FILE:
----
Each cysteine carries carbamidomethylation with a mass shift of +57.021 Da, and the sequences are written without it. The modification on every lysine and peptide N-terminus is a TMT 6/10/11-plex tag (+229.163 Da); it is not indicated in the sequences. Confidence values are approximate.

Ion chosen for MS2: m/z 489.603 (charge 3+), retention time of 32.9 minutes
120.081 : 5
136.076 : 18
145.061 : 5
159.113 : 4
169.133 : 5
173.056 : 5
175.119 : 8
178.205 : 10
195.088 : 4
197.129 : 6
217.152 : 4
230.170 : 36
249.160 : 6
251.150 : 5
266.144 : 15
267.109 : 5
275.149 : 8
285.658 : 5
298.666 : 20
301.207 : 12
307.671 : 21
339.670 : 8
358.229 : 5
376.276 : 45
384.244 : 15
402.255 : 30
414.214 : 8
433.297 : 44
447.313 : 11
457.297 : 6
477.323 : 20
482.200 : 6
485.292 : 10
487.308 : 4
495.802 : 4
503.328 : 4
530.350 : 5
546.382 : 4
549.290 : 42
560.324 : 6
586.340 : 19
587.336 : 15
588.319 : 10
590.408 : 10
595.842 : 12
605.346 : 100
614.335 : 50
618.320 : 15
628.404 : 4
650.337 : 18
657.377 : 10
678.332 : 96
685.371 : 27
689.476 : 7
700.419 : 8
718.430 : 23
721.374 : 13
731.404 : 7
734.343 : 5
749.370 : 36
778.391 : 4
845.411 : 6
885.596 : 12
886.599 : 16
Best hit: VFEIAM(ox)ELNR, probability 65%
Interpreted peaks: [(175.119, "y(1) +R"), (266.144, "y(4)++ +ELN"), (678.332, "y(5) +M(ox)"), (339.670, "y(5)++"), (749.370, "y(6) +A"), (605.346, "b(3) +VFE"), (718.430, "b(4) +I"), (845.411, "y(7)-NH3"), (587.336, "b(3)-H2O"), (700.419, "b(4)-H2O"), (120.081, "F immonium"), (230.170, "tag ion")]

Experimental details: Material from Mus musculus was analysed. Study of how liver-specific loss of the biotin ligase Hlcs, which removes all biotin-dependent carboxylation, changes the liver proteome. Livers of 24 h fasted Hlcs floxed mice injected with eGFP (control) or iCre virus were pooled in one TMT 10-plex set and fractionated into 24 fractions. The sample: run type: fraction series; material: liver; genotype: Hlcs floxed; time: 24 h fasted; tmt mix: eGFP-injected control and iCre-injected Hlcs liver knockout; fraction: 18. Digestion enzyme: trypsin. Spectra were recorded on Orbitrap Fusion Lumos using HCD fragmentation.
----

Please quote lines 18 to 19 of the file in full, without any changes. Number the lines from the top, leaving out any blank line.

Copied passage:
267.109 : 5
275.149 : 8